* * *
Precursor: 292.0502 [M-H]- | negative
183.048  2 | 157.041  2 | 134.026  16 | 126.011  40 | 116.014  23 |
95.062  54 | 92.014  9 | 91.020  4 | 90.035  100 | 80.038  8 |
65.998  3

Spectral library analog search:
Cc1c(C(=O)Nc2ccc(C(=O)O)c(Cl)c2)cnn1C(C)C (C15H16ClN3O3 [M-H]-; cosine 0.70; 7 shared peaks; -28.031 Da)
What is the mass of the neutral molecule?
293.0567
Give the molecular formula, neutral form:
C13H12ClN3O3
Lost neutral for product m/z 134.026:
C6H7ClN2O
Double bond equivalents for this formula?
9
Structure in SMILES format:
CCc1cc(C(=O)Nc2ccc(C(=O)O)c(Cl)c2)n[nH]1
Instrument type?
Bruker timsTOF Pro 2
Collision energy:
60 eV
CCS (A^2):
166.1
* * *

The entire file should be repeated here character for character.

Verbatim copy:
Precursor: 292.0502 [M-H]- | negative
183.048  2 | 157.041  2 | 134.026  16 | 126.011  40 | 116.014  23 |
95.062  54 | 92.014  9 | 91.020  4 | 90.035  100 | 80.038  8 |
65.998  3

Spectral library analog search:
Cc1c(C(=O)Nc2ccc(C(=O)O)c(Cl)c2)cnn1C(C)C (C15H16ClN3O3 [M-H]-; cosine 0.70; 7 shared peaks; -28.031 Da)
What is the mass of the neutral molecule?
293.0567
Give the molecular formula, neutral form:
C13H12ClN3O3
Lost neutral for product m/z 134.026:
C6H7ClN2O
Double bond equivalents for this formula?
9
Structure in SMILES format:
CCc1cc(C(=O)Nc2ccc(C(=O)O)c(Cl)c2)n[nH]1
Instrument type?
Bruker timsTOF Pro 2
Collision energy:
60 eV
CCS (A^2):
166.1